Dry cleaning cardThen finally, today, after two and a half years of watching the stamp count slowly increase, I finished it.  I had 30 little “Masaki” stamps and I was ready to claim my prize.  Victory was mine.  Would I get like a special gold card to show my status as a power user of the dry cleaning shop?  Maybe a gift certificate to help offset my years of dry cleaning costs?  Sure if you do the math I’d only really spent about 15000 yen (USD$150) over 2.5 years, but the buildup was killing me.  The grumpy old dude at the cleaners took my dirty clothes today and stamped my card to the last blank space (what you see on the left here is the new card).

And what did I get for my waiting?  My grand prize for cleaning my suits and shirts enough to warrant a second stamp card?

Drumroll please…..

千葉市可燃物用 ゴミ袋Umm yeaaaaah.  After loyally going to Masaki Dry Cleaners for 2.5 years, my prize for filling up the stamp card was a pack of &#@%ing trash bags.  A whole buck fifty’s worth of plastic bags.  Thanks a lot grumpy old dude.

Rocket Monster KIM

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Found this image on some weird Japanese video game fan art page. This is by far the best one:

LJ, NNJ, and leaving Japan


I remember once upon a time I wrote things occasionally on this blog that were funny or interesting, but recently I feel like I haven’t been posting anything but boring LiveJournal-esque stories about what I ate for lunch or what color socks I’m wearing*. I should try to change that, but I think a big part of the problem is that my life has been so mundane lately there isn’t much else to write about. I don’t even have as many complaints about Japanese culture or society because with the whole working at home/flexitime thing these days I’m not getting exposed to the public as much as before. That is not necessarily bad.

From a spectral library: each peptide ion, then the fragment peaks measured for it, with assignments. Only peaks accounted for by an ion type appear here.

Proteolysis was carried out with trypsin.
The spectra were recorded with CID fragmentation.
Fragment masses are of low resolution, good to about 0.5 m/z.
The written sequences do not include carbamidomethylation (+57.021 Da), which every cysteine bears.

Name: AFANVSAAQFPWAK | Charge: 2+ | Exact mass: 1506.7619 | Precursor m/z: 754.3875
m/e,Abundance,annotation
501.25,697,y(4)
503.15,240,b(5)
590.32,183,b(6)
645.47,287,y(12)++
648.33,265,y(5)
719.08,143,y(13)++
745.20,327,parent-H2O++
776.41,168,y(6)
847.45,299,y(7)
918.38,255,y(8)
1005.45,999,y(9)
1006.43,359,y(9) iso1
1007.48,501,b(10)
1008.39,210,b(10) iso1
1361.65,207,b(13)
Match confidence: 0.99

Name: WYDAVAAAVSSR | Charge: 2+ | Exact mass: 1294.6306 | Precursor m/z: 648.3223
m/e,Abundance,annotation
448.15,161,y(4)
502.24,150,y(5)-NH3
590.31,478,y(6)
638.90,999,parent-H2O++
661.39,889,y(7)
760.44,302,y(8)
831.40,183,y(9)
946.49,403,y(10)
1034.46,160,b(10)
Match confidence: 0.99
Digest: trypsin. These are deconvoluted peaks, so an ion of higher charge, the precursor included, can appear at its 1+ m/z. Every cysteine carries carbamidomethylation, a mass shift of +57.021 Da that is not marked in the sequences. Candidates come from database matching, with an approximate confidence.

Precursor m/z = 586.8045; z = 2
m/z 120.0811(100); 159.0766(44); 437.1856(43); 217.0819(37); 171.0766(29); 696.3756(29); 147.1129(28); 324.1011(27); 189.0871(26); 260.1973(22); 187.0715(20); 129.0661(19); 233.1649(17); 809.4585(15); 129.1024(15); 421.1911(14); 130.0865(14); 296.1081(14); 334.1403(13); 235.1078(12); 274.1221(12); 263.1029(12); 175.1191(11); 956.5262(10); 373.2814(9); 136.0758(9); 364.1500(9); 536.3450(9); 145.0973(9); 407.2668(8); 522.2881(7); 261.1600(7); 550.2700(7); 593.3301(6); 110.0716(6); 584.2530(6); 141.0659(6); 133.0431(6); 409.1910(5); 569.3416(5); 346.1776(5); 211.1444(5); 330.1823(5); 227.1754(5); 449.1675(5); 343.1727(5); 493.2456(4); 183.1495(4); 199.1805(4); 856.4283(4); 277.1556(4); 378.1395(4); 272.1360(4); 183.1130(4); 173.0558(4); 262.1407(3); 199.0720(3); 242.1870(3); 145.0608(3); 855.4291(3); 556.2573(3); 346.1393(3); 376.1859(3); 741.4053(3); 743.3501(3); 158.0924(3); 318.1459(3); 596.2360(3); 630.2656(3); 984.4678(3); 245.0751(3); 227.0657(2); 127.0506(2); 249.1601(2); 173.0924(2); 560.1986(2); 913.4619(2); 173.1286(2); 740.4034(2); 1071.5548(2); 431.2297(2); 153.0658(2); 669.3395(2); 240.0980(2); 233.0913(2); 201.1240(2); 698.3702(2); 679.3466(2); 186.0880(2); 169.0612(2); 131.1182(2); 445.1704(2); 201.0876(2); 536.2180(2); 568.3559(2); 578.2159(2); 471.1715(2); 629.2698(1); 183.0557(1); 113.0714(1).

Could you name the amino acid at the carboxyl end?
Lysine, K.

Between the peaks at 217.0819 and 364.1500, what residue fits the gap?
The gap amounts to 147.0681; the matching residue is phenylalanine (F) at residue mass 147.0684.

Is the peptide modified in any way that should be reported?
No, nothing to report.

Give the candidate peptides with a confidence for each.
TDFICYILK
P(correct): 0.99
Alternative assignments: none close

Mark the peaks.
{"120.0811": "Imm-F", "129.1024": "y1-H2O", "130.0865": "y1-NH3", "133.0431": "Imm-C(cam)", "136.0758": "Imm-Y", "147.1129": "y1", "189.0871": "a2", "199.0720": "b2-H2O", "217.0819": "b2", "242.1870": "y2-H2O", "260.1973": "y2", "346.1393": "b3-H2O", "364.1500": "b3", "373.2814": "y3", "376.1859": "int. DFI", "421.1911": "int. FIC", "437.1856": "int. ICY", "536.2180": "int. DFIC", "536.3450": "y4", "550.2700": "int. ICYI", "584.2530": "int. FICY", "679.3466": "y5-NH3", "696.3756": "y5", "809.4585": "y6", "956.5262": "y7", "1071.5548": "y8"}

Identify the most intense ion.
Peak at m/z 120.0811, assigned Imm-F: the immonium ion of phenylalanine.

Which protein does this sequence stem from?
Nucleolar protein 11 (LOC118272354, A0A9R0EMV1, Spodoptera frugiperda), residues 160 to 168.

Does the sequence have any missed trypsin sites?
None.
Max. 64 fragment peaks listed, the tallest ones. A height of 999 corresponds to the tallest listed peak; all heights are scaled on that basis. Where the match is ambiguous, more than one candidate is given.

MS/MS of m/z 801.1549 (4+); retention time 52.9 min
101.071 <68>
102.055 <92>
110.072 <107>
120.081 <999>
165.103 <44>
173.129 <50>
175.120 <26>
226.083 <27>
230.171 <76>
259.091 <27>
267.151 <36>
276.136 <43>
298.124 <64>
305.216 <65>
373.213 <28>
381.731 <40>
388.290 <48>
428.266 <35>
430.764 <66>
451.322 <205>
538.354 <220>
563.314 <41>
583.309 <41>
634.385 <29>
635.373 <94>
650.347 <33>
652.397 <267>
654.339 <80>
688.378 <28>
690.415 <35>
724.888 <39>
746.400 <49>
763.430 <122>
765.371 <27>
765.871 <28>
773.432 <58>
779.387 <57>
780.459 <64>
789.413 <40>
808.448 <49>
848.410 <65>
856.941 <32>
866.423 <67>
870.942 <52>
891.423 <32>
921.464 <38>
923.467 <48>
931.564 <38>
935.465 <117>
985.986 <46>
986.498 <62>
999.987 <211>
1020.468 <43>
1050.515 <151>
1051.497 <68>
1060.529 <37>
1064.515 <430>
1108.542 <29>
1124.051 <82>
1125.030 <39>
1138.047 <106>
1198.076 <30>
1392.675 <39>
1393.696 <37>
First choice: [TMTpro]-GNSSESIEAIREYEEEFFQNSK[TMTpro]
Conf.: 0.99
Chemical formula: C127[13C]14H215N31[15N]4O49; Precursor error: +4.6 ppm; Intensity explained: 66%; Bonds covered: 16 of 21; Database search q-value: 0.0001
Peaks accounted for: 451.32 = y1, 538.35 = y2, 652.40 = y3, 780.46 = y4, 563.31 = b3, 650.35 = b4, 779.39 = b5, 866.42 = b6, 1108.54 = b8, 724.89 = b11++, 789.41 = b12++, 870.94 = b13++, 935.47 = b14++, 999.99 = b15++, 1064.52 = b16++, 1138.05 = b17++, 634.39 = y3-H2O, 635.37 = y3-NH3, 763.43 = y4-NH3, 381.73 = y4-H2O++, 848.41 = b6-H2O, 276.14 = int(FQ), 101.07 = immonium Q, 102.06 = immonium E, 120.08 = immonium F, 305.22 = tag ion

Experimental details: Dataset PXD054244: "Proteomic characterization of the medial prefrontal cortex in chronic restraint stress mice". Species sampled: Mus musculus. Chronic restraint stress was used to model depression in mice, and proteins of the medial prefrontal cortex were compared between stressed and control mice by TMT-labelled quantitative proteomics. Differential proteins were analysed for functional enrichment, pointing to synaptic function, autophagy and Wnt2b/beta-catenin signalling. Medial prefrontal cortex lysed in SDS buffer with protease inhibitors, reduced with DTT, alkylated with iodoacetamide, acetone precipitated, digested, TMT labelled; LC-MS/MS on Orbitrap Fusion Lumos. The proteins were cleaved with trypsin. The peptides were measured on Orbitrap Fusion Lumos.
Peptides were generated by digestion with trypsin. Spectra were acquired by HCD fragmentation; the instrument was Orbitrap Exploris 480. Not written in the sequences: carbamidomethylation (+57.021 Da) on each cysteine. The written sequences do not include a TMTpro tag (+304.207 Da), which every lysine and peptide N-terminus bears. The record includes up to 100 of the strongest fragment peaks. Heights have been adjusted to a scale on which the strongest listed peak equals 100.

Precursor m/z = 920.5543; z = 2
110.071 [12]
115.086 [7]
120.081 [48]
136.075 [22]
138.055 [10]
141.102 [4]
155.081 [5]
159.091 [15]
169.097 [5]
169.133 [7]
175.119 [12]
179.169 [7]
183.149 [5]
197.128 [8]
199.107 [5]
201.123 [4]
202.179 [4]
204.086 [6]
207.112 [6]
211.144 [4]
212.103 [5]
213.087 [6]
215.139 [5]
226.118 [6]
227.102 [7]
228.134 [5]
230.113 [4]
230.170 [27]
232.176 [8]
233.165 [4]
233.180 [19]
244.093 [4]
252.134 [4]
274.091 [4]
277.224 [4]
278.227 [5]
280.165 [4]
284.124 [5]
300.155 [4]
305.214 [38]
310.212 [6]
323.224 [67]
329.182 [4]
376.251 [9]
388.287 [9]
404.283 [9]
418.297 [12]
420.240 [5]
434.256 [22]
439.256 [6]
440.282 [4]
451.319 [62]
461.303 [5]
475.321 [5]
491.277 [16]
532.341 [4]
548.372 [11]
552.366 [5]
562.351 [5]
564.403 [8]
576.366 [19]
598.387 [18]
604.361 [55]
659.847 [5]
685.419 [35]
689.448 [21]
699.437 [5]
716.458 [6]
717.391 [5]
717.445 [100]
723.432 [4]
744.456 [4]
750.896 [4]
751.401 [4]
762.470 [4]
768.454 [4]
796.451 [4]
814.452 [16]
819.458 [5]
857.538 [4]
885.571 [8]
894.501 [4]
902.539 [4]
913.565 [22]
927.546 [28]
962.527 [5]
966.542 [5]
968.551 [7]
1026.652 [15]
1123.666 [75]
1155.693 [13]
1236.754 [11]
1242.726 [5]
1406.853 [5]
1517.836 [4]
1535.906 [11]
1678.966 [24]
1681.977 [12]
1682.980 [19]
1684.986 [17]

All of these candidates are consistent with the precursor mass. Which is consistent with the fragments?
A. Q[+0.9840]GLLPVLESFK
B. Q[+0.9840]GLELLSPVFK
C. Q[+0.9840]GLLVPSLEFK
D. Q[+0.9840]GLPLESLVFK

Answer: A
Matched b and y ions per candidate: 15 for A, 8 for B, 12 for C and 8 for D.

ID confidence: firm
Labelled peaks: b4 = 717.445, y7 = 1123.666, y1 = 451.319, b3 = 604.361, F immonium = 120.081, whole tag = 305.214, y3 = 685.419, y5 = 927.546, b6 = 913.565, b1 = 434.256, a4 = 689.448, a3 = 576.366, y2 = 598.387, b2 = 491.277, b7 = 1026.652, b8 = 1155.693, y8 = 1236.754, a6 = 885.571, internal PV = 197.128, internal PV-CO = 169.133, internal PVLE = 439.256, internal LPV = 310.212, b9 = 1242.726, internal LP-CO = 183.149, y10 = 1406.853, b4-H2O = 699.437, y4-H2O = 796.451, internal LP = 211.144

I’ll try and come up with better material one day, but don’t hold your breath. This blog has still and always will be for myself and my own amusement, slightly adjusted for friends to read and perhaps waste a few minutes of otherwise productive time wasted browsing the interwebs.